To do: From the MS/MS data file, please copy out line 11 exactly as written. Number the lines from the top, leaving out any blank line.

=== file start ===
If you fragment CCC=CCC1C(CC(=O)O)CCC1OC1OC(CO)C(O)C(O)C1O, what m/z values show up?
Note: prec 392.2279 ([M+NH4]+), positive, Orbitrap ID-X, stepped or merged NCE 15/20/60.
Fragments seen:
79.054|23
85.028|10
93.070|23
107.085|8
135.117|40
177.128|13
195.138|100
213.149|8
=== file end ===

213.149|8